Consider the resources and time you have today and brainstorm five possible Now Steps regarding your newest goal.

If you want to adopt a dog, for example, your Now Steps could include texting your dog-loving friends to find out the names of the shelters where they found their pets, Googling around for dog care info, or ordering a pet owner handbook on Amazon. Again, the step should be small, so small it might not seem like a step at all!

Recognize Your Progress—No Matter How Small

Look, we all lead busy lives, and the circumstances in our lives can radically change from month to month or week to week. (Anyone who's been swamped on a Monday but bored by Friday can relate.)

That's why it's important to note that your Now Steps can look very different at different phases of your life.

Here's an example from my own life:

A few years ago, I was training for a marathon and so my Now Steps were intimidating: Run 4-5 times per week and 25 miles per week, minimum. Now that I am running more casually, my Now Steps have drastically changed. I tell myself that running one mile is all I need to do—and usually that's all I do!

Research shows that there is power in small wins, and they can positively affect our personal and work lives. Let's say you want to have a bit more money to spend this year. Depending on how far along you are in the process, your Now Steps could include the following:

●︎ Researching the best strategies for asking for a raise from your boss

●︎ Improving and documenting your output at work

●︎ Asking colleagues and peers about their salaries to get a sense of the field

And so on. Instead of telling yourself "I want more money," breaking down this goal into achievable steps can give you hope that circumstances can, in fact, change.

Breaking down a goal into achievable steps can give you hope that circumstances can, in fact, change.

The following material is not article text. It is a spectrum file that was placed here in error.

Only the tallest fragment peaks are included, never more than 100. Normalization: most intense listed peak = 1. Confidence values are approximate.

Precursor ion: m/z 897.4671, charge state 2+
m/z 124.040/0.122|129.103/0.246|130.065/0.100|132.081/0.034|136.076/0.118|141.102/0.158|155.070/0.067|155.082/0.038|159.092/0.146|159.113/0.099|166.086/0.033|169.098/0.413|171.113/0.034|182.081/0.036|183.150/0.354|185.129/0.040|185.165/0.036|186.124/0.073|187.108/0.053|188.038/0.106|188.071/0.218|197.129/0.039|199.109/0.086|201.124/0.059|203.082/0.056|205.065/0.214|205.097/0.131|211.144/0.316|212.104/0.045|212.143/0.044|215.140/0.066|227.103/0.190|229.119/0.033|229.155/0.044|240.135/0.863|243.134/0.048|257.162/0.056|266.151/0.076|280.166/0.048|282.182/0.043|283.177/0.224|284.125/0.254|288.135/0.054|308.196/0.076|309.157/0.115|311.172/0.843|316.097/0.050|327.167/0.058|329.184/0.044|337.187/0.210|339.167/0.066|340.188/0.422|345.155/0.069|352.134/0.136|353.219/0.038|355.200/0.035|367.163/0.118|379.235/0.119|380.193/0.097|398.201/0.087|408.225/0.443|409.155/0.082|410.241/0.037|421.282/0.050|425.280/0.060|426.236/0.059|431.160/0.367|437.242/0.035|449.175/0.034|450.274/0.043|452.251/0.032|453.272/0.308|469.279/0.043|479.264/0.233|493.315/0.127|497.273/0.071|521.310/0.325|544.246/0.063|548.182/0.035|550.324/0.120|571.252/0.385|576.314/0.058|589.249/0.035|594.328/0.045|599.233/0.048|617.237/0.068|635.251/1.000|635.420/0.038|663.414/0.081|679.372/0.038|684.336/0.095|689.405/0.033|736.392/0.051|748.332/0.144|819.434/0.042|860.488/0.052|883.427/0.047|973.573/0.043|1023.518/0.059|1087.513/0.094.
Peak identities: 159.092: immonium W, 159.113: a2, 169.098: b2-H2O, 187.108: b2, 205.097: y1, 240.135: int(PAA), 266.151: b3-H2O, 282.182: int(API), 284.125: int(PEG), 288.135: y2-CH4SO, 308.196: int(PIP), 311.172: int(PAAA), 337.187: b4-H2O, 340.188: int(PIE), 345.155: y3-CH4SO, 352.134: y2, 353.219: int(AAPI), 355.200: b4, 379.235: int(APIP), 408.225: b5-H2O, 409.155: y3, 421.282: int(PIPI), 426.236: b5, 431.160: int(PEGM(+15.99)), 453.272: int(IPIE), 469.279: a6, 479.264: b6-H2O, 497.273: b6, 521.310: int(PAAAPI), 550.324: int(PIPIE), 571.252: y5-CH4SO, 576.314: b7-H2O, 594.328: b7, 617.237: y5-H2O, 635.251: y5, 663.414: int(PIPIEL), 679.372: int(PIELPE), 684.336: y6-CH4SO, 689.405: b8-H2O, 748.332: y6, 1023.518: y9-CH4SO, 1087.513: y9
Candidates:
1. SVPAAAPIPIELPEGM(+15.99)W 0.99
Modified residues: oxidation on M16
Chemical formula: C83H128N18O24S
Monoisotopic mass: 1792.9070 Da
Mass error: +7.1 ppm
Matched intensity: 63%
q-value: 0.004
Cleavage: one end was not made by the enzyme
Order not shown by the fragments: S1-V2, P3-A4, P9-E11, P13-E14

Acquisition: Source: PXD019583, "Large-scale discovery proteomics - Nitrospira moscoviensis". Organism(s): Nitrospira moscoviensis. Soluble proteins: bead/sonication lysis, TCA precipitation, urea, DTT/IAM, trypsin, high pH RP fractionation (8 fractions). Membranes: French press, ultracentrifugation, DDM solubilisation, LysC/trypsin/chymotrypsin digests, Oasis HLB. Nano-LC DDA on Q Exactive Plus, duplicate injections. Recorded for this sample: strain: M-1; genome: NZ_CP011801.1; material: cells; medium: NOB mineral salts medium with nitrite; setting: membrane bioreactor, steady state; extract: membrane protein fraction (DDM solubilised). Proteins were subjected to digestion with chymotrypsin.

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Realize There Are No Wrong Now Steps

Here's the great news: A Now Step can take two minutes, or 20 minutes, or two days—and they're all equally valuable.

Because making the tiniest bit of progress proves to yourself that this is a project that has meaning for you. That you value it. That you're thinking about it, and you're moving forward.

Making the tiniest bit of progress proves to yourself that this is a project that has meaning for you. That you value it.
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Plus, once you complete one step, the next ones will start to fall into place. All you have to do is locate the following Now Step—and do it.

Your brain also begins to work in strange ways. You might start to see your project or your goal all around you. It's like when someone raves about a TV series that you've never heard of and the next day you see recaps and billboards and more signs (literal and otherwise) for this thing that was previously alien to you.

Taking a Now Step every week or every day, whatever works for you, will keep the engine running. It's you telling yourself, "This is important." It's you deciding to get to it—right here, right now.


Read next: The 1 Question That Helps Me Beat My Procrastination